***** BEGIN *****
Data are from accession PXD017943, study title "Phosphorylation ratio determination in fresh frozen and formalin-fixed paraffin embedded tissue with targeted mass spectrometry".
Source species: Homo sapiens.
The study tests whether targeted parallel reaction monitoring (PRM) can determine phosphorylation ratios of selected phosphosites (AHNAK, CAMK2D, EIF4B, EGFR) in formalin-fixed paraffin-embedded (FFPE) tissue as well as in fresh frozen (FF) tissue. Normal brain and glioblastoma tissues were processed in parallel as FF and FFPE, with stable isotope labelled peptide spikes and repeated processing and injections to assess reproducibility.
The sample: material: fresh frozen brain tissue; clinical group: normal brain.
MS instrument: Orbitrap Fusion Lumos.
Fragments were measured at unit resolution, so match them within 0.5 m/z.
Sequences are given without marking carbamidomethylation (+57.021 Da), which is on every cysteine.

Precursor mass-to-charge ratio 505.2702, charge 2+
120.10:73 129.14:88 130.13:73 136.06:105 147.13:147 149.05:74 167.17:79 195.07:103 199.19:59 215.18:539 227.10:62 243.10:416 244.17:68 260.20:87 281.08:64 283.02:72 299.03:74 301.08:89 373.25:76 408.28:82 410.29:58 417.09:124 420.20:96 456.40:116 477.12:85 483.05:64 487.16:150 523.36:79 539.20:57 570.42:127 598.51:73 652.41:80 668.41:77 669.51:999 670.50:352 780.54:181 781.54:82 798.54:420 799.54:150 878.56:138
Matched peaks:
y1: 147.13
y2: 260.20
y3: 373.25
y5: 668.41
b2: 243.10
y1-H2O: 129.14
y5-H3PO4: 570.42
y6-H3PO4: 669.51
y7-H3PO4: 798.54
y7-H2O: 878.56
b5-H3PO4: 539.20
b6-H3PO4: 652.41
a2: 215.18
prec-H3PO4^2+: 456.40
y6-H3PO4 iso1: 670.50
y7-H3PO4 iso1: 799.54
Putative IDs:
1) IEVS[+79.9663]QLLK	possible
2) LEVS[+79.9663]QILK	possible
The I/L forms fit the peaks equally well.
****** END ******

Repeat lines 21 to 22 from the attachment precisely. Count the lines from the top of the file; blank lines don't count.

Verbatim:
b5-H3PO4: 539.20
b6-H3PO4: 652.41